Modular Programming Patterns With JavaScript

These days, if you search around the web even a little, you will eventually come across many examples, tutorials, code snippets, libraries and more on JavaScript (i.e EMCAScript). Unfortunately it being a very flexible and easy to learn language, a good bunch of it is is not an ideal example of good practices. Then again a lot of the examples are very helpful too. Best bet, go to the library, bookstore, amazon or any other veritably knowledgeable source, and do some reading. Don’t forget to get your hands a little dirty by writing some code too!

For those of you that have been trained/educated in using classical object oriented languages, JavaScript will feel a little foreign. And, if you’re like we were when we first started using JavaScript as our platform, you’ll want to apply your OO knowledge to JS… please don’t, you’ll just hurt yourself :-)

In this article we’re going to present our favourite way of creating objects and doing inheritance. Keep in mind, this peg will not fit into just any size hole. Take the time to learn JS and then apply the patterns that match your needs best. We recommend this book to get started:

JavaScript: The Good Parts (very short book, and a must read)

Creating Objects

One way of creating class based objects is the modular pattern. Which, in my opinion is great for creating and managing clean, pluggable and extensible JavaScript applications.

For example, you can apply this for writing both singleton or instantiative objects.

Singleton Objects

var nameSpace = {};

// auto invoke to create a single instance
nameSpace.SomeClass = (function (){

    var _privateProperty = "foo";

    function _privateMethod() {}

    // return public properties and methods
    return {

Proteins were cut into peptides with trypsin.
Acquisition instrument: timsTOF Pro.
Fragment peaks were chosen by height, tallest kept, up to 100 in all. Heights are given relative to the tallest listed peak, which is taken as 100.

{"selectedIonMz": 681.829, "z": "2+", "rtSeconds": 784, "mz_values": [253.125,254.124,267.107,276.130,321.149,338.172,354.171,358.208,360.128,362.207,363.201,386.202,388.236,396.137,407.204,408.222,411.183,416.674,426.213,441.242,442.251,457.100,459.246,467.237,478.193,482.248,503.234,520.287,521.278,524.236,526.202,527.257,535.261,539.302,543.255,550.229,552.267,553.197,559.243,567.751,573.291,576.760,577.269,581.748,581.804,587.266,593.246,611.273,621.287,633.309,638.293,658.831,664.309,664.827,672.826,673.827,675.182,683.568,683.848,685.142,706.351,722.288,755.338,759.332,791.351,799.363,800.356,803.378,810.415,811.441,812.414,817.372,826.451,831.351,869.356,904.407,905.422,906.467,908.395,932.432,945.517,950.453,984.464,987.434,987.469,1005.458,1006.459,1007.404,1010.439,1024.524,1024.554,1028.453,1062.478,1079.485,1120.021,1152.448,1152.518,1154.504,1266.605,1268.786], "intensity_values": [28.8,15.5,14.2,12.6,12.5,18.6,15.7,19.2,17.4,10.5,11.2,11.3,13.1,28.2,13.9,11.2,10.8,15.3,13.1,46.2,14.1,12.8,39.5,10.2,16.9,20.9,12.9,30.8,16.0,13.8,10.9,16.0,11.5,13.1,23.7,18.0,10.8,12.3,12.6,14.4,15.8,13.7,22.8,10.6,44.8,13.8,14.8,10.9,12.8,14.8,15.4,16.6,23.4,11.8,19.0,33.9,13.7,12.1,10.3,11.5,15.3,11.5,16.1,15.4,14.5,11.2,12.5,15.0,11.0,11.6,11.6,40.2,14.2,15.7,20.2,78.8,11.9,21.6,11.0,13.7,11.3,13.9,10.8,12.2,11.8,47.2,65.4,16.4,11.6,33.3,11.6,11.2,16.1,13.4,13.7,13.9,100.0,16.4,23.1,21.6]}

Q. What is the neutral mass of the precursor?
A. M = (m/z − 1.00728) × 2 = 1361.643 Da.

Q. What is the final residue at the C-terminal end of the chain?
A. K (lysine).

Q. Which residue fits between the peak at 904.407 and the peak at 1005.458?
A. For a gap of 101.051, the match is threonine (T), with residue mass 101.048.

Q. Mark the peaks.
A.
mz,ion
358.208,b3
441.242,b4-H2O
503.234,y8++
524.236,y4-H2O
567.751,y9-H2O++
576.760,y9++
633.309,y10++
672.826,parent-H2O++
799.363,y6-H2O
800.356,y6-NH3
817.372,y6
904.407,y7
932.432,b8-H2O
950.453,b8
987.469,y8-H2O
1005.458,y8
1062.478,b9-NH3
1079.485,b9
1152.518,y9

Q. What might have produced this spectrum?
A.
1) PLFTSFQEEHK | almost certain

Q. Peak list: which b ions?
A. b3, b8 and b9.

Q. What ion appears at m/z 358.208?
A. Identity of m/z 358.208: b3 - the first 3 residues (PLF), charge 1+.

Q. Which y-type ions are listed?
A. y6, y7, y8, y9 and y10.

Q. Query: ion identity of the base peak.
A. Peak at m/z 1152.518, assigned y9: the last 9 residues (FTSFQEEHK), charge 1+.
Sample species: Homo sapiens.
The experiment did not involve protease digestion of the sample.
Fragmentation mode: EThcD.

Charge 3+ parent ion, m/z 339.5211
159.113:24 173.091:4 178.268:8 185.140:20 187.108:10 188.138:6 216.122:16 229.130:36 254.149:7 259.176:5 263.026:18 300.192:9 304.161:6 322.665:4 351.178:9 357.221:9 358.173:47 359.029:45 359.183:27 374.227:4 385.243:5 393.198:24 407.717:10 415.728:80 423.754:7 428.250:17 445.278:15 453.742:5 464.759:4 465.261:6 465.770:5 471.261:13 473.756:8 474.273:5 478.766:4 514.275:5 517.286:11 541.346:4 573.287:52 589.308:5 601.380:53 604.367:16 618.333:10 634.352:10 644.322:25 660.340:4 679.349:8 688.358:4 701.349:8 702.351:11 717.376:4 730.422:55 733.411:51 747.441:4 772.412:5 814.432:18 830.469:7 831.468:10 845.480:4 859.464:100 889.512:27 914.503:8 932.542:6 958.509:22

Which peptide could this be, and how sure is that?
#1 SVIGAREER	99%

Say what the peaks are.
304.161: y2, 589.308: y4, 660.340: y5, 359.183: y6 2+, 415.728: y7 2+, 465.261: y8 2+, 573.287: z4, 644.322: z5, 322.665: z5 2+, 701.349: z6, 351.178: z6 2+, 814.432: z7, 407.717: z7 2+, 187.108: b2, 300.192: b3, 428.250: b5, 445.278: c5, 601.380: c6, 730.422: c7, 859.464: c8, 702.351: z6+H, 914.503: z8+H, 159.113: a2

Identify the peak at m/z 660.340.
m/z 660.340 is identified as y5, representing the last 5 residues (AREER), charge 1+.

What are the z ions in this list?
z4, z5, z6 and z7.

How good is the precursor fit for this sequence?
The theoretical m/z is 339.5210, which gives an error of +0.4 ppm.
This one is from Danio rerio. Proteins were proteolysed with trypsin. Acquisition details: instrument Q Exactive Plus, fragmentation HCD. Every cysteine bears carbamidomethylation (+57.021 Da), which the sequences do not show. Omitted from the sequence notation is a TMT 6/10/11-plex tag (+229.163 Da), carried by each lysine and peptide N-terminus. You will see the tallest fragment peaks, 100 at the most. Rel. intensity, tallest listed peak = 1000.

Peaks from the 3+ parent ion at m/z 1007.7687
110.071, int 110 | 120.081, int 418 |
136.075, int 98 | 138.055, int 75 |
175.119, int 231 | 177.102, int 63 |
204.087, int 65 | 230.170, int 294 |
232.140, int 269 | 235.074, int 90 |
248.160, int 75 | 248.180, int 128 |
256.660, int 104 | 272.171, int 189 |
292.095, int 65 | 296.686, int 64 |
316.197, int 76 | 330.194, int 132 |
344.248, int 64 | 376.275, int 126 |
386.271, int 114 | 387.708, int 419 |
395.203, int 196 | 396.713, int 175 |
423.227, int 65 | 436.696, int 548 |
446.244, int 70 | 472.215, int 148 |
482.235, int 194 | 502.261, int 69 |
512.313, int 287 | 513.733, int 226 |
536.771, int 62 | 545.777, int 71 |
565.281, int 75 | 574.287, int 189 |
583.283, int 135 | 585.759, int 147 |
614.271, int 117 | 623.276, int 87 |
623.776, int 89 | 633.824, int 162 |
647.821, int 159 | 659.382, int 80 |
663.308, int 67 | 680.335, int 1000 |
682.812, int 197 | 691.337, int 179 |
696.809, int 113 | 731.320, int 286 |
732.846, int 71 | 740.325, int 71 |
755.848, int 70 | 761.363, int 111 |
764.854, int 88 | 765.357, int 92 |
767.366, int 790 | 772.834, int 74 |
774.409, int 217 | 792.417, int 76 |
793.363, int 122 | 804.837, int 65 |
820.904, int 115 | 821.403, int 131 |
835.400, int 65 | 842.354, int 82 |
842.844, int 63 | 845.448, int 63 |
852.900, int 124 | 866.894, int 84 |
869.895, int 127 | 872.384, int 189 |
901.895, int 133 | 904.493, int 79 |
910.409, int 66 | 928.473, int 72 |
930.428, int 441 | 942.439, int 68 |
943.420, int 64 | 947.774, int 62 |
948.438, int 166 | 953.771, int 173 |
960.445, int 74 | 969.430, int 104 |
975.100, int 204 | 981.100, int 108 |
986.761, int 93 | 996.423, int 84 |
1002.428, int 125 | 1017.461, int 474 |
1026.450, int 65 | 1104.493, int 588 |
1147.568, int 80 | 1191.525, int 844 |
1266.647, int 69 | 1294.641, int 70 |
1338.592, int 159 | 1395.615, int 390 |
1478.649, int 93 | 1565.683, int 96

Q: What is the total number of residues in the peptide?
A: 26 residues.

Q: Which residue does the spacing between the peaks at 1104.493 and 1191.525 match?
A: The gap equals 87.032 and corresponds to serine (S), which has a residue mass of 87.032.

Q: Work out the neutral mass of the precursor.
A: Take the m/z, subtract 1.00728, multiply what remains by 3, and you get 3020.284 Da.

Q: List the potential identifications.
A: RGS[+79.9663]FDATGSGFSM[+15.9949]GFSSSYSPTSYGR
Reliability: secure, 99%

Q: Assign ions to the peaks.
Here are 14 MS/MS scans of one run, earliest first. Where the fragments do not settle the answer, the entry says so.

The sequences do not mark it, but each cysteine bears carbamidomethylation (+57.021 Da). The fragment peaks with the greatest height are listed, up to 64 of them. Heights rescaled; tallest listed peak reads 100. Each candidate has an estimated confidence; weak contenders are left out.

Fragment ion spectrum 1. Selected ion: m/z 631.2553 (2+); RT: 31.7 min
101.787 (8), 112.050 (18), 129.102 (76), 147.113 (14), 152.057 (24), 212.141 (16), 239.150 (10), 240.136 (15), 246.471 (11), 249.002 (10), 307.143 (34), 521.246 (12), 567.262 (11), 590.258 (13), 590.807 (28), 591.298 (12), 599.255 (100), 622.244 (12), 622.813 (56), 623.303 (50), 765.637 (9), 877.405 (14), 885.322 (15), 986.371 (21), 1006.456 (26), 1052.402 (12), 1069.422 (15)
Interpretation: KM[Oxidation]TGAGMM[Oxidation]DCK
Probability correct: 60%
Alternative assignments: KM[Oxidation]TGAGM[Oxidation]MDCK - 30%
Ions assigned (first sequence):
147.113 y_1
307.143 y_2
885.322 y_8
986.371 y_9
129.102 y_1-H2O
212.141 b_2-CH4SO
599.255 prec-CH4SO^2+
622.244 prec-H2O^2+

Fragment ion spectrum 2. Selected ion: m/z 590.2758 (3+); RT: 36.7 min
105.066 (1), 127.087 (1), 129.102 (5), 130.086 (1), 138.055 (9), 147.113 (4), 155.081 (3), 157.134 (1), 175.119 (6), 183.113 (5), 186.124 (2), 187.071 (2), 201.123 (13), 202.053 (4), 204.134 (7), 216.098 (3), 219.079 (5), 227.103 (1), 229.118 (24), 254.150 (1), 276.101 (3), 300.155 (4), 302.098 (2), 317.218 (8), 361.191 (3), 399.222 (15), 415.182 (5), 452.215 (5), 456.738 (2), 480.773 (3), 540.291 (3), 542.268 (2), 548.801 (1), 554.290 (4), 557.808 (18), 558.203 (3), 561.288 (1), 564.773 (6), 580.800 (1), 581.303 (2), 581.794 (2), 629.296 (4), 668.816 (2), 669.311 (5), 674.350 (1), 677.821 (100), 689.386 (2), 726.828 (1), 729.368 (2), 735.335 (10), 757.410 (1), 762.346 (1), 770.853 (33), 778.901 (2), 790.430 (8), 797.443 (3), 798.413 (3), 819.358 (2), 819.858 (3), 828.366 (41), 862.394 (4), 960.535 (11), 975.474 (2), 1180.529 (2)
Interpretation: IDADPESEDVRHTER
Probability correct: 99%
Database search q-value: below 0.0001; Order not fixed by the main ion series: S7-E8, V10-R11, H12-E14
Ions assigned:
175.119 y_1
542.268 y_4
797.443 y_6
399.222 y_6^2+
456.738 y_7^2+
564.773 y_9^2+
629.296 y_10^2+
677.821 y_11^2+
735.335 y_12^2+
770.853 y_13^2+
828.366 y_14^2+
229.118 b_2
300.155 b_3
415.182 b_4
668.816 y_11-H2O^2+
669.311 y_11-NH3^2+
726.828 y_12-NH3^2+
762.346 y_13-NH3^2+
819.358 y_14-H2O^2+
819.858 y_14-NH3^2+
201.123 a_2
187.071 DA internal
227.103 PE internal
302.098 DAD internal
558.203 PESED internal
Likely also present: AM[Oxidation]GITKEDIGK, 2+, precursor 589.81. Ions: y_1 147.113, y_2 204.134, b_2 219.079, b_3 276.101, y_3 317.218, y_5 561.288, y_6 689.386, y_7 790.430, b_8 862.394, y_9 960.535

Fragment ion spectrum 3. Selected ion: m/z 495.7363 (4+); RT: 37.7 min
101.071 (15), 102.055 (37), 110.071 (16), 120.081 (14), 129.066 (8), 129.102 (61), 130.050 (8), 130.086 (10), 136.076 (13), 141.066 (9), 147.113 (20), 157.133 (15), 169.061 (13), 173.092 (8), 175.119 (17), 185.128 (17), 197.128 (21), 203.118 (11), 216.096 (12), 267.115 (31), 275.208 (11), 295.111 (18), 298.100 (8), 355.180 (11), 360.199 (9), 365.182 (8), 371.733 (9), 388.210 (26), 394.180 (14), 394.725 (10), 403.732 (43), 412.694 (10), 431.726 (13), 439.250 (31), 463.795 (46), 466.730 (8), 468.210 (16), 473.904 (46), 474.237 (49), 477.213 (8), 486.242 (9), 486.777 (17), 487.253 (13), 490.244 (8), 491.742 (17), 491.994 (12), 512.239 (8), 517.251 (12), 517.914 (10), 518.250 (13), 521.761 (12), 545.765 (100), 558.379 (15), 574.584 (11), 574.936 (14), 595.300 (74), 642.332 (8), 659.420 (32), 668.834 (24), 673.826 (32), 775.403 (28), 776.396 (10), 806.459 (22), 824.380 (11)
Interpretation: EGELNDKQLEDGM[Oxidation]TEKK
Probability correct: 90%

publicProperty: "bar",

        publicMethod: function publicMethod() { }

    };

}());

Notice the last set or () on the last line. This causes the function to be auto invoked. Returning the object literal that contains our public properties and methods and protecting our private properties and methods through closure. Keep an eye out for an article on closure, coming soon to this blog.

Instantiative Objects

Remove the auto-invoke on the last line and you get:

var nameSpace = {};

// class constructor
nameSpace.SomeClass = function (arg1, arg1) {

    var _privateProperty = "foo";

    function _privateMethod() {}

    // return public methods
    return {

        publicProperty: "bar",

        publicMethod: function  publicMethod() { }

    };

};

var obj = new nameSpace.SomeClass("arg1", "arg2");

You can even do some good old inheritance.

var nameSpace = {};

// parent class
nameSpace.SomeOtherClass = function (arg1, arg2) {

        var _privateProperty;

        // publilc properties. can be dynamically loaded as shown below.
        this.foo = "bar";

};

// child class
nameSpace.SomeClass = function (arg1, arg2) {

        // private and public properties
        var _privateProperty,
            _publicAPI = {
                foo: "bar2",
                getFoo: function getFoo() {
                    // foo => "bar2"
                    return this.foo;
                }
        };

        // loads public methods
        function ClassConstructor(){

            // load in public properties
            for (var property in _publicAPI) {
                if(Object.prototype.hasOwnProperty.call(_publicAPI, property)) {
                    this[property] = _publicAPI[property];
                }
            }

        }

        // inherit from parent class
        ClassConstructor.prototype = new nameSpace.SomeOtherClass(arg1, arg2);

        // return new instance
        return new ClassConstructor();

};

// the "new" operator is not required but has no ill effects when used
var obj = nameSpace.SomeClass("arg1", "arg2");

The Good And The Bad

One caveat is private properties and methods can not be shared between other objects. There is still a lot of flexibility in this and extending objects is straighforward and expressive.  For example there are lots of great libraries such as Prototype, MooTools, YUI and more that support out of box class modelling in more expressive terms. Even if you want to code in some other familiar idioms, for example Ruby, there are lots of useful frameworks for doing that too, such as JS.Class. Or mix and match the best tool for the job.

More Resources

Here are some more resources that you can take advantage of if you’re looking to learn more about JavaScript

Books:

Videos:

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2 Responses

  1. [...] when working with any language that supports it. We took advantage of closure in our article  Modular Programming Patterns With JavaScript. I’ve just scratched the surface in this article, but here are a few more resources that can [...]

  2. [...] Zobacz resztę artykułu: Modular Programming Patterns With JavaScript « tinyHippos [...]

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